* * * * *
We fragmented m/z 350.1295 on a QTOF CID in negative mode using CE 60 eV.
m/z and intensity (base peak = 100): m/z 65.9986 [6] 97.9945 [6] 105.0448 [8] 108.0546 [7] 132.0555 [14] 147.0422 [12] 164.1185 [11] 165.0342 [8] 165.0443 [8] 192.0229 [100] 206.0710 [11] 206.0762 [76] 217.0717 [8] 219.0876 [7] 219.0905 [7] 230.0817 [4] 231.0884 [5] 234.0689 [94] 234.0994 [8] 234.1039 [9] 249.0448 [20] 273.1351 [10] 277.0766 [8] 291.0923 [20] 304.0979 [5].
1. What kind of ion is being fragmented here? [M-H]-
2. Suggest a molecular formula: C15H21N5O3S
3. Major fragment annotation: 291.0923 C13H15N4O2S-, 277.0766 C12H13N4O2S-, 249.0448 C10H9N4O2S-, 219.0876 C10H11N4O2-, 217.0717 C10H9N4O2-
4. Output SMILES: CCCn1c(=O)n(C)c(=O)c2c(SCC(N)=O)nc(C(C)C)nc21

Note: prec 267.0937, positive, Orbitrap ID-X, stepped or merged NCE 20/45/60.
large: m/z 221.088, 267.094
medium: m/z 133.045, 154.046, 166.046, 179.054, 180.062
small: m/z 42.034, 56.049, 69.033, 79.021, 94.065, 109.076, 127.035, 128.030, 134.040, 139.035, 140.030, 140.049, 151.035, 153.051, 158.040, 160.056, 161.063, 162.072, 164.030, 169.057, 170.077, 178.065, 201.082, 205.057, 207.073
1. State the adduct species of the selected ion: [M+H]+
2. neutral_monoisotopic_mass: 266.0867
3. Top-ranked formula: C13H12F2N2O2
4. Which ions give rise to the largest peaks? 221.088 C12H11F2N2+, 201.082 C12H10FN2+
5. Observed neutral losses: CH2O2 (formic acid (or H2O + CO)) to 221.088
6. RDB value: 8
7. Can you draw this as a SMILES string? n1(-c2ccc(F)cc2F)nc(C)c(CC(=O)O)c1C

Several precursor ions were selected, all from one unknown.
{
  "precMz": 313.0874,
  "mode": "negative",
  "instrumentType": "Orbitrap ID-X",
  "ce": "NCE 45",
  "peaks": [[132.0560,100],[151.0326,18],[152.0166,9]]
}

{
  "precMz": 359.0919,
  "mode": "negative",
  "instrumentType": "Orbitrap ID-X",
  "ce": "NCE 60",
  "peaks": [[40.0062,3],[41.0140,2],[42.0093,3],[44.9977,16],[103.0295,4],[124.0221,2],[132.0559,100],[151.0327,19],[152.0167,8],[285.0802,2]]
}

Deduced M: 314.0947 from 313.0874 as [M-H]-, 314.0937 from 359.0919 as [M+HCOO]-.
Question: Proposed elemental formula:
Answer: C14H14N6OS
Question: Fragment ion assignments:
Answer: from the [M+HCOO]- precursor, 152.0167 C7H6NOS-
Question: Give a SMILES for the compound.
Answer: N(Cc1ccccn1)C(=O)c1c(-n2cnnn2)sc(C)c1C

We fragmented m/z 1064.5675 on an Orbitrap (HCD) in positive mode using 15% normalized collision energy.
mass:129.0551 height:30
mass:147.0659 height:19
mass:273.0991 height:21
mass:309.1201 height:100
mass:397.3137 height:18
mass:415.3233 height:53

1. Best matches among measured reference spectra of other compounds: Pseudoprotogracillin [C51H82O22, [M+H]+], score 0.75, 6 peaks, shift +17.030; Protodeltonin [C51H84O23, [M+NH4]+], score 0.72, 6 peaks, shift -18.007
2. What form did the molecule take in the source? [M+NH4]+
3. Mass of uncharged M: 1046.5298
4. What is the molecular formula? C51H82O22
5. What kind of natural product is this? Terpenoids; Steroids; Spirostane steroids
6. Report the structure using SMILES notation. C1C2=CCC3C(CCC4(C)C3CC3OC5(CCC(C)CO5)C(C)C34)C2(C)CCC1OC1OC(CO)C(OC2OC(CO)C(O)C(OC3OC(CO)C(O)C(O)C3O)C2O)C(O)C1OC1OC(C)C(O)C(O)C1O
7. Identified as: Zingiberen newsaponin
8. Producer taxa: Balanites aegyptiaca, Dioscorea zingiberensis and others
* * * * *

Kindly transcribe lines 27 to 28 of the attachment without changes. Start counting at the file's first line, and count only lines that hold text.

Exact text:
  "precMz": 359.0919,
  "mode": "negative",